The economy of China has seen a dramatic slowdown in recent years, and as government eases its policies in order to provide loans and credit to its citizens to generate growth, it has resulted in bad loans making its microcredit banks, and other retail financial institutions go insolvent.
Although the deputy director general at the Guangdong Financial Services Office, Kuang Renshaw said that the relaxation in capital requirements might have a positive effect on the economy, its effects are hard to see in the southern Guangdong province of China. Director of China Association of Microfinance, Du Xiaoshan in a recent meeting said there are around 378 microcredit lenders operating in Guangdong, excluding the Shenzhen metropolitan area. Around 100 are in “normal operations,” while less than 60 may demonstrate any business growth.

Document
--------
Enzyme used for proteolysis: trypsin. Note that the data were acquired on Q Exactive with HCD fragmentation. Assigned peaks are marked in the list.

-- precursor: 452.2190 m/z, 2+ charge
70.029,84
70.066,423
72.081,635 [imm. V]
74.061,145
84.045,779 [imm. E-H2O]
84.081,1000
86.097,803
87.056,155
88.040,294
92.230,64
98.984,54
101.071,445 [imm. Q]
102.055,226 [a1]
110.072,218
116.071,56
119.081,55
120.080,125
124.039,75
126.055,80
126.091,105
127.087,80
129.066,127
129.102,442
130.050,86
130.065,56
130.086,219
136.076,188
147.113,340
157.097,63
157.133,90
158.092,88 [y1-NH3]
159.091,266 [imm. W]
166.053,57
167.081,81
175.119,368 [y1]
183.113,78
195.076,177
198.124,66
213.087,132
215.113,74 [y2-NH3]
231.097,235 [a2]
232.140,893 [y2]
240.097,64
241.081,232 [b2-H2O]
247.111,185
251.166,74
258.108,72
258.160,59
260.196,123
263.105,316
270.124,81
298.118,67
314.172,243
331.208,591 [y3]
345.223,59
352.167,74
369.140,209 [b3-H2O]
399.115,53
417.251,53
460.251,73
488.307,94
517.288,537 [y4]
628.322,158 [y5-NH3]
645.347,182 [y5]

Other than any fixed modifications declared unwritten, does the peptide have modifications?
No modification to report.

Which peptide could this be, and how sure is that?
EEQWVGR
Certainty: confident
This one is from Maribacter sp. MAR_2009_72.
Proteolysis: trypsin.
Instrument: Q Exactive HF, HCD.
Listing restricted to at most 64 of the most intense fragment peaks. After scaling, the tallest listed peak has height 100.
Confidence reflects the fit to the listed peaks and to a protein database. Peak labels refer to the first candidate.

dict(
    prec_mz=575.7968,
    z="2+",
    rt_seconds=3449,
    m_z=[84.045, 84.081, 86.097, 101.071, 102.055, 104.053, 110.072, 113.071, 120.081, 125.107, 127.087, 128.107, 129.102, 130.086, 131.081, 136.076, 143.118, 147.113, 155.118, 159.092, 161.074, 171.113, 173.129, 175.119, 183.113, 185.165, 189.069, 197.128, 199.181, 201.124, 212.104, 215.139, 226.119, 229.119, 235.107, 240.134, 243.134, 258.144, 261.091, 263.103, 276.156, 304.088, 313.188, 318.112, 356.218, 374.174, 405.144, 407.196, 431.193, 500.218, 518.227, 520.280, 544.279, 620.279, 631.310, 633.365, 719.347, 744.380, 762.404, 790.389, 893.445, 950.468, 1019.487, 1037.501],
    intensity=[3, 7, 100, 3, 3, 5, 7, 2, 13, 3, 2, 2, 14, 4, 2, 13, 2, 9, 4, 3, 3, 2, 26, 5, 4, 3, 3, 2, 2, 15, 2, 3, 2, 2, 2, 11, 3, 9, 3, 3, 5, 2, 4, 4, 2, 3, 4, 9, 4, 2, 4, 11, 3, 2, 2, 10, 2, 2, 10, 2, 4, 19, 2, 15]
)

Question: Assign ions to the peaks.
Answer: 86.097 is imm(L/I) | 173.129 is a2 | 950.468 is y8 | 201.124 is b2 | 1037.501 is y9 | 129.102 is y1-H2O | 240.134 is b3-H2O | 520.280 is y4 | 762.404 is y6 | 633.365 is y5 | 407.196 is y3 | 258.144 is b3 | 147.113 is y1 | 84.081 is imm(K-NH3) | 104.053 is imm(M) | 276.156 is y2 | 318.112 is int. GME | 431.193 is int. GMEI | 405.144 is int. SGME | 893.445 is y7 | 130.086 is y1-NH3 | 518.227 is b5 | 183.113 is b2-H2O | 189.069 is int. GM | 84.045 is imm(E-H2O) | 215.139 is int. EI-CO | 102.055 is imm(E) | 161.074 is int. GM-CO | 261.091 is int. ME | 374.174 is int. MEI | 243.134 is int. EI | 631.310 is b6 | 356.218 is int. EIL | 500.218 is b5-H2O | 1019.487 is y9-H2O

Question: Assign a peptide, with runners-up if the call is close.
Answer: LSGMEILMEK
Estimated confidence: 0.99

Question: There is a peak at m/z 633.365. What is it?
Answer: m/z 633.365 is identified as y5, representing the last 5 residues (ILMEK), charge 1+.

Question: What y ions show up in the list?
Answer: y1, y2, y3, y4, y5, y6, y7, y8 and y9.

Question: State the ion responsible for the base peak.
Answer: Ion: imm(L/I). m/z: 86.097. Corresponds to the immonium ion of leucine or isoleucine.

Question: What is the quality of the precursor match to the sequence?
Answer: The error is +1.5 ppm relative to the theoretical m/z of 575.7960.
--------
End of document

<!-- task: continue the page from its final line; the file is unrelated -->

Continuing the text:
In comparison to the large–scale state–owned microcredit lenders who have bigger balance sheets, sophisticated risk management platforms, and a big client base to generate profits from, small microcredit lenders fight for clients and provide ease in requirements to lure customers. Many do not return their loans due to severe losses they face because of shrinking profit margins and higher operating costs. As competition increases, the number of non-performing loans rises. President of the Guangdong Microcredit Association, Shao Jianming sad, “When the real economy is bad, the operating environment deteriorates. It is natural that loans cannot be collected.” 2.8 percent of loans were termed as nonperforming in 201, up from 0.63 percent in 2014.